Lymphedema, defined as the abnormal accumulation of protein rich fluid dysfunction of the lymphatic system, is a common sequela of cancer therapy. The incidence is highest among patients who have undergone resection and irradiation of a lymph node bed. Recently, increased attention has been focused on the modification of anticancer therapies in an effort to minimize lymphatic compromise. Sentinel lymph node biopsy is an example of a surgical procedure developed to preserve lymphatic function. Concurrent with the development of less invasive treatments, the field of lymphedema management has evolved rapidly over the past decade. Combined manual therapy, often referred to as complex decongestive physiotherapy (CDP), has emerged as the standard of care. CDP combines compression bandaging, manual lymphatic drainage (a specialized massage technique), exercise, and skin care with extensive patient education. Case series collectively describing a mean 65% volume reduction in over 10,000 patients attest its efficacy. Pneumatic compression pumps were historically widely used to control lymphedema. Their use as an isolated treatment modality is now rare. Reliance on pumps diminished with the recognition that they may exacerbate truncal and genital lymphedema, as well as injure peripheral lymphatics when applied at high pressures. Many noncompressive approaches, particularly the use of benzopyrone medications and liposuction, continue to be used abroad.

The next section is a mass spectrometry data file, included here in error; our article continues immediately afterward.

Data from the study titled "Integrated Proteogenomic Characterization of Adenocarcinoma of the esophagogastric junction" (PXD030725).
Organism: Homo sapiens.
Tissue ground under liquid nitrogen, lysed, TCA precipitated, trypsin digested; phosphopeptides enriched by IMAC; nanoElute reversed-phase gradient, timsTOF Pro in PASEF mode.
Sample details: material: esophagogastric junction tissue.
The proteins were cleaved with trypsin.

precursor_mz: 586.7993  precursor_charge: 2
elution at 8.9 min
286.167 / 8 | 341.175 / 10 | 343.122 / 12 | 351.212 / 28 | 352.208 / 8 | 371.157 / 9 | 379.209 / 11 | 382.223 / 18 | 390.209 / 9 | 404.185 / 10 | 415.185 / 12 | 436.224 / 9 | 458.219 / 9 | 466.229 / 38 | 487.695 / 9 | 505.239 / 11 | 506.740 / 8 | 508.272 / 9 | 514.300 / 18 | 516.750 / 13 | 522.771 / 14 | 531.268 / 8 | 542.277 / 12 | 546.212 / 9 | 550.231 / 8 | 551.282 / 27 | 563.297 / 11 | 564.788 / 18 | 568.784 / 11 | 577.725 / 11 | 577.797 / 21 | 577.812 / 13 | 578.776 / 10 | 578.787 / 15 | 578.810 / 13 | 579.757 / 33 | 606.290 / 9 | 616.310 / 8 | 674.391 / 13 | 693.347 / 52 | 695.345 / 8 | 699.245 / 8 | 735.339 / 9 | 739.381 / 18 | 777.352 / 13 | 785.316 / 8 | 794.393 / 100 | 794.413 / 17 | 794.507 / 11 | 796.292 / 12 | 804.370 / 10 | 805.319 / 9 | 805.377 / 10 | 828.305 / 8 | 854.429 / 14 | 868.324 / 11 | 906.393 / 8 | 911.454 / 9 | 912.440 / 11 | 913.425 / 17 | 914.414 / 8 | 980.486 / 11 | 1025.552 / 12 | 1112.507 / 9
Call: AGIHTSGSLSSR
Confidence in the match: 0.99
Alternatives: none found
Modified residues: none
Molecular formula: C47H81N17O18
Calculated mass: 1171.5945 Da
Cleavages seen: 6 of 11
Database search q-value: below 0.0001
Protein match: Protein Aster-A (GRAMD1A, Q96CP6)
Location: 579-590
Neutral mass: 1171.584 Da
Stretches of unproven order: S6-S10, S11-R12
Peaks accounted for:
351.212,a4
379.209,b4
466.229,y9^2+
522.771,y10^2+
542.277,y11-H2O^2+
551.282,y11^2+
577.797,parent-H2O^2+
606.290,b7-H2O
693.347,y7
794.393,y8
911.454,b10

ASJC Scopus subject areas
- Radiology Nuclear Medicine and imaging
- Cancer Research